Over 6000 virus mails in my Inbox!


#1

I’m used to getting e-mail viruses and worms from other users’ infected machines, but I’ve received over 6000 e-mails in the past two days, completely flooding my inbox, and I find this unacceptable. Most of the subjects are “Check this out kid!!!”, “Youve got 1 VoiceMessage!", "Dont worry, be happy!” and most recently “XP”, all with 18-30KB .pif files attached.

I could put in some more server-side filters to block these, but is that really my only option? The filters are only so effective until the next mail virus spreads. Couldn’t DH just block the referring address for unusual situations like this, such as one address sending over 500 mails in under two hours?

Also, how can I be sure that my account isn’t affected by one of these viruses? I’d hate to be causing this flood of garbage because my own account was spreading the filth.

I’m using Mac OS X (10.3.7) with Apple Mail (v1.3.9). This is a real concern, and I’d like a response. Thank you!


#2

Wow… That’s really impressive. Someone must really have no life. Why even waste the time running some lame program to send those emails to someone… And doing it for hours? That’s sick. I suggest they die.

I can’t believe that would bypass the spam filter.


#3

I switched into IMAP to recover some unreal mails, and now Norton Anti-Virus is telling me “[Mail #] is infected with W32.Netsky.P@mm!enc. It could not be repaired but has been quarantined.”

What can I do about this, on my Mac?


#4

First, someone who has your email address got a virus. It’s likely that they all originate from the same IP. I’ve been there. Had this happen for several months straight. It was a slightly different virus than those you’ve mentioned, but it was one where the originating IP was not falsified. I contacted the ISP and they told me it wasn’t one of their users and that the IP was false. I asked DH and they confirmed the IP it came from was correct. I went back to the ISP a couple times and they insisted it wasn’t someone on their network.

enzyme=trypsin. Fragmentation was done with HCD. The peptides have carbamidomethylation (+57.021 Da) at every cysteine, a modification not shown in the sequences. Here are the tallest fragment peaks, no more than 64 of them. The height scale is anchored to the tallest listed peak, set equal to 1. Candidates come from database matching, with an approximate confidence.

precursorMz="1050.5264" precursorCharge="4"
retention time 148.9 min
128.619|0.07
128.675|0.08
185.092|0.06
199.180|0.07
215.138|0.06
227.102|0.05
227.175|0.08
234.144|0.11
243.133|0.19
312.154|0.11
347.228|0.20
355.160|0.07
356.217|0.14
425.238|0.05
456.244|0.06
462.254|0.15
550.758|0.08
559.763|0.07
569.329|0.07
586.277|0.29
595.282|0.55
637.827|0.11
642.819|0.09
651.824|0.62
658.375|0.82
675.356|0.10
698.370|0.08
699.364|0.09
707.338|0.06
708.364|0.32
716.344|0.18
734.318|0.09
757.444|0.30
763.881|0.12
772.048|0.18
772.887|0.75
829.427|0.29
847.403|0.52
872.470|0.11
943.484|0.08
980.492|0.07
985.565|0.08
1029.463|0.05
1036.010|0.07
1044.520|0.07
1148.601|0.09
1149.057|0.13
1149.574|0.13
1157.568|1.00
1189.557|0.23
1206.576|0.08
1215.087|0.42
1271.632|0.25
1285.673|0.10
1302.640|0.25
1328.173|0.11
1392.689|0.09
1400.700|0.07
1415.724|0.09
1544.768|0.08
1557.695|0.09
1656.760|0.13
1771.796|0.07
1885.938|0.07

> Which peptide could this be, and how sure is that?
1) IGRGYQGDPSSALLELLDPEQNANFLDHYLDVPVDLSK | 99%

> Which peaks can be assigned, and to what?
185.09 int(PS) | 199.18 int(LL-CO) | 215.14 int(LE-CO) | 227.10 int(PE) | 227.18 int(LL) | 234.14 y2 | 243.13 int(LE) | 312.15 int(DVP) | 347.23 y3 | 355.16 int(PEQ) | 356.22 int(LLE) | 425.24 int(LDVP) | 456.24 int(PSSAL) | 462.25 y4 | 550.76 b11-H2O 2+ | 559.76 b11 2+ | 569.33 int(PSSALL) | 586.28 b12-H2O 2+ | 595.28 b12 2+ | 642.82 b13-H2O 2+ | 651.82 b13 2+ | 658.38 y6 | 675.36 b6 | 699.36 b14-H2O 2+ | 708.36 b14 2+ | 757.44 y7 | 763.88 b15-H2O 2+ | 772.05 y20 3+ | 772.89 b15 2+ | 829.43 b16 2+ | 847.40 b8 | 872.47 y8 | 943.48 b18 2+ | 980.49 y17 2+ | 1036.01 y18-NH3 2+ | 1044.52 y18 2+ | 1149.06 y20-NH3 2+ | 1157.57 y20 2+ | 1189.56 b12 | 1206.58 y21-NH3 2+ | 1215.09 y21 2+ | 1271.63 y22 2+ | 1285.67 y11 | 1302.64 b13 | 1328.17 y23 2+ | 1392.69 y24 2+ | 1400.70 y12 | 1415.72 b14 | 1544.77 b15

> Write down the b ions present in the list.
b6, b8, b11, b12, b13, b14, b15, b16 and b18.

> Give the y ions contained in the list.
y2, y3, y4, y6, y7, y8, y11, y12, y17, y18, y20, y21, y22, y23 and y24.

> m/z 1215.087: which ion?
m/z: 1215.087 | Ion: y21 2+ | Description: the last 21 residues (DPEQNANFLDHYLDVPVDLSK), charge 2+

At that point I played my legal card and, since the originating ISP and their ISP were based in my state, I contacted their ISP and quoted the spam law on this. I said since the emails violate the spam law, and that the ISP under them refuses to do anything about it, I considered them to be assisting in violating the law. I had received tens of thousands of emails over several months. I also quoted the law which states I’m entitled $500 per email. I informed them that if they let the ISP under them continue to assist in these illegal actions, I would seek full damages.

The parent ISP agreed that the IP was part of their network and said they would take care of it. A few days later the emails stopped and they never started up again.

If you don’t want/know how to figure the above out, then you can setup a rule in Mail.app to send those emails to the trash based on the sender’s address (I’m guessing it stays the same.) You should be able to find some sort of consistency.

Don’t worry, if you’re using Mail.app your client is not infected, nor will it become infected by any virus in existence to today.


#5

I can’t help you with stopping the flood, but based on my experience when my DH mailbox was likewise mailbombed recently, I /strongly/ recommend you ensure your mailbox disk limit includes a very big safety margin. Hitting the limit can be catastrophic, locking you out from POP3/IMAP login and throwing away inbound messages - and yes I do mean throwing away, not bouncing.